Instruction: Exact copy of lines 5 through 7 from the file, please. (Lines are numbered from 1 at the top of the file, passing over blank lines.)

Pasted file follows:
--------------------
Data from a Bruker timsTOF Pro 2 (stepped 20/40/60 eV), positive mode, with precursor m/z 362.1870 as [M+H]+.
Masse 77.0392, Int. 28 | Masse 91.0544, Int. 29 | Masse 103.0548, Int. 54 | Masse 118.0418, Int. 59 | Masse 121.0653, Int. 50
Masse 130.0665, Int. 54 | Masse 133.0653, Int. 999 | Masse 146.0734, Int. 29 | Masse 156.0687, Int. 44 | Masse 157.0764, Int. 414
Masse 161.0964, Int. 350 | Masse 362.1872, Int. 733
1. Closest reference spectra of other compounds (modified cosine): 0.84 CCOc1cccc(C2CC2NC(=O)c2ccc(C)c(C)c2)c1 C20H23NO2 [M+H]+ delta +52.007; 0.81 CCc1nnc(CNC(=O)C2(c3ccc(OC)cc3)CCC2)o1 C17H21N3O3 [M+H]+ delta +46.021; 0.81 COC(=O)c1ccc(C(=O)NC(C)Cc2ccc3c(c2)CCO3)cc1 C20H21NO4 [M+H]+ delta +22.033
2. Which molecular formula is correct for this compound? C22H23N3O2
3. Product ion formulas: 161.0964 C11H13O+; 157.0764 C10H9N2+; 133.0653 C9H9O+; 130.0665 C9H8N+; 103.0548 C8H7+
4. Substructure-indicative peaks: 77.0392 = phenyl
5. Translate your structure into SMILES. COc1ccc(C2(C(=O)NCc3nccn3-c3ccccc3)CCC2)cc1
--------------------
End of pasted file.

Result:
1. Closest reference spectra of other compounds (modified cosine): 0.84 CCOc1cccc(C2CC2NC(=O)c2ccc(C)c(C)c2)c1 C20H23NO2 [M+H]+ delta +52.007; 0.81 CCc1nnc(CNC(=O)C2(c3ccc(OC)cc3)CCC2)o1 C17H21N3O3 [M+H]+ delta +46.021; 0.81 COC(=O)c1ccc(C(=O)NC(C)Cc2ccc3c(c2)CCO3)cc1 C20H21NO4 [M+H]+ delta +22.033
2. Which molecular formula is correct for this compound? C22H23N3O2
3. Product ion formulas: 161.0964 C11H13O+; 157.0764 C10H9N2+; 133.0653 C9H9O+; 130.0665 C9H8N+; 103.0548 C8H7+